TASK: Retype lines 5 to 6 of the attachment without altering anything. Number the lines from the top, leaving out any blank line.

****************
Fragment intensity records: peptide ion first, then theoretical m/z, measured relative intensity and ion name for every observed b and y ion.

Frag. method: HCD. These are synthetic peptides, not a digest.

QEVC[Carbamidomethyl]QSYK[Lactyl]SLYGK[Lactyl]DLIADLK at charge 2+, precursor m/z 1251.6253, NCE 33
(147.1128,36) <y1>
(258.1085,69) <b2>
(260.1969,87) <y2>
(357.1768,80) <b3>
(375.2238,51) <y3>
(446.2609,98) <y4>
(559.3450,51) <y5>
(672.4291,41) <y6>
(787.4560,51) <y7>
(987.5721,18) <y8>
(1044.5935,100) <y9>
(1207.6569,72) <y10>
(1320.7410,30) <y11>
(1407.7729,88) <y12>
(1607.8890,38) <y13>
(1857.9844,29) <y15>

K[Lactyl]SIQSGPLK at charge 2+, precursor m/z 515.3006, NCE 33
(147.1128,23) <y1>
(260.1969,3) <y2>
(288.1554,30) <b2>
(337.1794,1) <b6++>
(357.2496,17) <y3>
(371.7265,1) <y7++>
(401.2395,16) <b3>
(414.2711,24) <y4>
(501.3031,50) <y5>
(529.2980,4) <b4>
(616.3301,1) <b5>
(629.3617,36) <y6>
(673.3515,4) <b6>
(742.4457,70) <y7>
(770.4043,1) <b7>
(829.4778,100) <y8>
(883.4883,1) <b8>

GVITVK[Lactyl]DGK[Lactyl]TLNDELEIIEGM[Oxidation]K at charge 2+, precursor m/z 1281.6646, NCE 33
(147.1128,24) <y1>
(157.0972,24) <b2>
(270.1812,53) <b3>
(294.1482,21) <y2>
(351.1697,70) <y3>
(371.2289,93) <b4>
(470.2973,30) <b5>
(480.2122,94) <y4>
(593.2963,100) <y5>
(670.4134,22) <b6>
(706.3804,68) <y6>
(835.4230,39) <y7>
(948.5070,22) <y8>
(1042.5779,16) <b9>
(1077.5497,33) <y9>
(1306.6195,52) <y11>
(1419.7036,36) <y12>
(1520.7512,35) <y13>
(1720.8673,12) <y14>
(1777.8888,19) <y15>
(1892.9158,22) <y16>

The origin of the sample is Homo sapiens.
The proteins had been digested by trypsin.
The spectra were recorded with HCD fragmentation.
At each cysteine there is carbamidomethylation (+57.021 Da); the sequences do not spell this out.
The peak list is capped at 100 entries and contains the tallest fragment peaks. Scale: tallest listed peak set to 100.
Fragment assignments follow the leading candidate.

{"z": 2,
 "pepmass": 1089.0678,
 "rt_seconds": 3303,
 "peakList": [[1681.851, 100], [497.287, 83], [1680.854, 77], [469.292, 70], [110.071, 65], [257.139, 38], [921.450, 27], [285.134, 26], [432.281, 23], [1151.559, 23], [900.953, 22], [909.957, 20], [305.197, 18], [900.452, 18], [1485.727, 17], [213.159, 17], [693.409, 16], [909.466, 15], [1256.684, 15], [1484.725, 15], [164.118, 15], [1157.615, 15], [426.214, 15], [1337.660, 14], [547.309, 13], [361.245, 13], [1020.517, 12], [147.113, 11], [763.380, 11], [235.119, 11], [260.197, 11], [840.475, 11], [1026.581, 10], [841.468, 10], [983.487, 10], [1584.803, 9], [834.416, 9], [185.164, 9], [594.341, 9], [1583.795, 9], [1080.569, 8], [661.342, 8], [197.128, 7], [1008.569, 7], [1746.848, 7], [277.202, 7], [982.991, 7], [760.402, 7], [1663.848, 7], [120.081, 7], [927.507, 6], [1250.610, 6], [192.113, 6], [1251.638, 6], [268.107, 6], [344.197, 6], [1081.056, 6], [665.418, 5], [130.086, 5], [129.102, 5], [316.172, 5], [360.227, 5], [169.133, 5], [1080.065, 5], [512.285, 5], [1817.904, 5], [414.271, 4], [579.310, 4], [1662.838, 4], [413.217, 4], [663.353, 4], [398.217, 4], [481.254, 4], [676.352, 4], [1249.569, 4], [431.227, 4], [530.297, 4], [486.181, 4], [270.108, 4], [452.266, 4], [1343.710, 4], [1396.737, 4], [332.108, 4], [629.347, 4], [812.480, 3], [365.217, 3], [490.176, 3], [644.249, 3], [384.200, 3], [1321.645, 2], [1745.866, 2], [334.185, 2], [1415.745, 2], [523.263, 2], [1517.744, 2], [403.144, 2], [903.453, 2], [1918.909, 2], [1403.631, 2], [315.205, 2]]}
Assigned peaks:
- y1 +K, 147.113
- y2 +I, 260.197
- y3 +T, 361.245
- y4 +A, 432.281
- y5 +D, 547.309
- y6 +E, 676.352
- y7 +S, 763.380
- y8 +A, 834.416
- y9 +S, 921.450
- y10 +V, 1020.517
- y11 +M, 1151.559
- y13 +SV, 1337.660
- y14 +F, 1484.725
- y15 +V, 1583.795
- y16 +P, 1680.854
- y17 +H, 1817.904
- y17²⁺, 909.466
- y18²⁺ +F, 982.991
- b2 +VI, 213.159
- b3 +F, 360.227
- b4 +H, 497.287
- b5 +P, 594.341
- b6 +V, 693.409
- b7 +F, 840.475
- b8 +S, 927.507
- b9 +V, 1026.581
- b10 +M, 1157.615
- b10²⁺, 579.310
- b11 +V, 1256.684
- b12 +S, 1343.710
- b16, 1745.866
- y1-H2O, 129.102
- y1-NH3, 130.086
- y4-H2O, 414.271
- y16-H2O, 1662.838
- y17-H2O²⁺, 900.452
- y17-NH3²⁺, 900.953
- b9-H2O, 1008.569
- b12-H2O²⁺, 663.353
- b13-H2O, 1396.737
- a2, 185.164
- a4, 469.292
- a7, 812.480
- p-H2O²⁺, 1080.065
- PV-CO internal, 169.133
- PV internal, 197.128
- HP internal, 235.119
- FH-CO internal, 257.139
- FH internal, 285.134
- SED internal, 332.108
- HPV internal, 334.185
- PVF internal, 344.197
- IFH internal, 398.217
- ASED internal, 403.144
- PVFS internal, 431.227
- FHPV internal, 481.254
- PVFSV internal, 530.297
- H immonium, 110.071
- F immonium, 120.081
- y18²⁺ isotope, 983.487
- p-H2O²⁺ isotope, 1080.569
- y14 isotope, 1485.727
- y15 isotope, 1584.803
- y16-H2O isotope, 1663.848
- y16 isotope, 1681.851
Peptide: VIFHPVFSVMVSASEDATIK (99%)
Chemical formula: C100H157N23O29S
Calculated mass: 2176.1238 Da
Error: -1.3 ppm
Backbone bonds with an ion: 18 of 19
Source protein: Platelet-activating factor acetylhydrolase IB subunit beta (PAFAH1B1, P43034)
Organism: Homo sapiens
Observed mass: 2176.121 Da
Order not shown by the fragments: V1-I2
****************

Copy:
(258.1085,69) <b2>
(260.1969,87) <y2>